Sunday, August 5, 2012


After experiencing my 3 billionth discussion with folks on the importance of dogma this past week, something occurred to me which has undoubtedly occurred to a lot of folks already.

The increased disintegration of religions based on dogma in favor of religions based on individuals is heavily influenced by nominalism. I realize that nominalism is unfortunately (and somewhat ironically) subject to certain variant meanings, so let me be clear that what I'm meaning is the denial of universals. In more plain speak, folks might regard this as rejecting the idea of a thing's essence (using the lay definition of the word). Romano Amerio talks a lot in Iota Unum about a confusion about the essence of things, but he spends a great deal of time explaining how people have mixed things up, rather than completely forgotten them. To break it down even further, while attempting to do as little violence to the term as possible, think of nominalism as basically saying that the only things that there are are things that resemble each other and that we apply the same label to. Apples are apples because they are red, round fruits that have a certain taste and that grow from a certain tree. There isn't a greater concept of "appleness" to any of them. There's just the individual characteristics and the common name that we slap on them. Likewise for everything else, including people.

For an example of the latter point, consider the Reformed position of total depravity, which said that our human nature was destroyed by original sin, which meant that we were hopelessly corrupt and capable of nothing but sin. This is why the Reformers opted for theories like imputed righteousness and forensic justification. With no human nature left that could be redeemed, the best deal we could get was having Christ's righteousness cover us over and God play make-believe that we were holy instead of just turds.

The way Christians have evolved, including a lot of Catholics, they clearly apply this same sort of reasoning to Christianity. Take an extreme example, like that of the Jehovah's Witness. Jehovah's Witnesses are Arians. They reject the divinity of Christ and reduce Him to being St. Michael. No, really. Is it therefore possible to say that JWs aren't Christians?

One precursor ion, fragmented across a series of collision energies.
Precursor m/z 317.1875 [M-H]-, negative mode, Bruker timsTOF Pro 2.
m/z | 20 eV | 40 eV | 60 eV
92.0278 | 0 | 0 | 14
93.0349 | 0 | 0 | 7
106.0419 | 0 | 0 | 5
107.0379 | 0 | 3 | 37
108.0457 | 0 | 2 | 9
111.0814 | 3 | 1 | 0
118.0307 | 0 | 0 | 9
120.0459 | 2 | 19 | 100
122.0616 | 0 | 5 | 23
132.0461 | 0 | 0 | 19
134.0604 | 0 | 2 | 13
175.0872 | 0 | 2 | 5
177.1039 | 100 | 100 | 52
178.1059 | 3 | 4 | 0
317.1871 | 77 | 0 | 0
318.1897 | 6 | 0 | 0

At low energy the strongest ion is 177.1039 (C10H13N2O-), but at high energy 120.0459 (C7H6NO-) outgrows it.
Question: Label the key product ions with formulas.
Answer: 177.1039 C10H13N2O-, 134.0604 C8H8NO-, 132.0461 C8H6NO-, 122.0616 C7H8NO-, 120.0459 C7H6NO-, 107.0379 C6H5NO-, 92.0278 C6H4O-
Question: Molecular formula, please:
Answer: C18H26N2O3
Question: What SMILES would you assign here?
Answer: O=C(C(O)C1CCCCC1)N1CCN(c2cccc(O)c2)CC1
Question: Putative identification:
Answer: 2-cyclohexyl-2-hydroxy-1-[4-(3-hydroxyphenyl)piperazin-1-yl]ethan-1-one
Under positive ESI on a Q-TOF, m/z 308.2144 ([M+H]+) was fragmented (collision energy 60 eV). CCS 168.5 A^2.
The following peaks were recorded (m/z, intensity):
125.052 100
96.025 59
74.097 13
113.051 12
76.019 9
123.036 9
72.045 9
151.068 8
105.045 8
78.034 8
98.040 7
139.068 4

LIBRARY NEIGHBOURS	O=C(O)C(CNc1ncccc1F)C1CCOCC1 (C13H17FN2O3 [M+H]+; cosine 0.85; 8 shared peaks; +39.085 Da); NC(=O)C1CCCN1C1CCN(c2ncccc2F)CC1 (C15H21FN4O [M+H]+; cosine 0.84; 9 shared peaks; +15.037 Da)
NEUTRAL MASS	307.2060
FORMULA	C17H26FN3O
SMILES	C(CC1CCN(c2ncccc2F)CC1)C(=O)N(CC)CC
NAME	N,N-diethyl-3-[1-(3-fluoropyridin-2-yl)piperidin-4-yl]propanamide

Well, duh-doy. This is an easy one. Or it should be.

Of an equally duh-doy stature is the new Modalism aka Oneness Pentecostals. Some of these folks have gotten to be rather famous as ostensibly Christian. Think of TD Jakes, who is obviously a Modalist until he goes on TV and then he doesn't talk about it. Anyways, given that they deny the Trinity, should Oneness Pentecostals be classed as Christians? Of course not.

The only way such groups can be classed as Christians is if we accept a nominalist view of what a Christian is. In other words, if you take a bunch of monotheists who claim that there was a guy named Jesus who had something to do with their being saved from sin, you can look at such a group and label them "Christian." Don't expect for their to be any real underlying "Christianity." It's just a bunch of groups that look and act the same.

I used pretty radical cases, but you can take it through several levels of gradation, I think. Really, this is a popular mindset because it allows for a great deal of comfort and convenience. Every time you hear someone say, "I'm a Christian. I just love Jesus. I don't get into all that dogma/doctrine/religion stuff," what they're really saying is "I've taken a label for myself. Anything beyond that is immaterial and could be something else if you talk to someone else who has claimed that label. Now, get away from me before you make me think."

What we're left with, then, is a Christianity that has been stripped of any real meaning. Just a name-tag to slap on our shirts so that we don't have to ask the tough questions about stuff like who God is, who Jesus is, what people are, and so forth.


Mark of the Vineyard said...

That's pretty much it. My parents are Spiritists, though they claim they're Christians.

Danny Haszard said...

Your blog is well written.
My thoughts-

Destructive cult or benign religion?
Orthodox religions dont strive to gain control over your money and everyday life.
Cults that are high control are Scientologist and the cult that I was in the Jehovahs Witnesses.Scientology teaches that humans are infected by the souls of dead aliens called Thetans.
Jehovahs Witnesses teach Jesus had his second coming invisibly October 5th or 6th 1914.

Benevolent religions offer hope, compassion, and want peace for your fellow man - even the nonbelievers.
A cult wants power,money, and obedience. All the outsiders must be destroyed (Armageddon). I think that's the big distinction between two different belief systems.
--- Danny Haszard
FMI dannyhaszard(dot)com

Tancred said...

Idem sapitae. Let us be of one mind!

faughaballagh said...

Have you read Edward Feser's books? I think he does a lot of great philosophy to further this line of thinking about the death of Aristotle's realism in favor of modern nominalism as the source of all our ills.

Throwback said...

I've read excerpts from The Last Superstition. It's a great refutation of the modern atheist movement.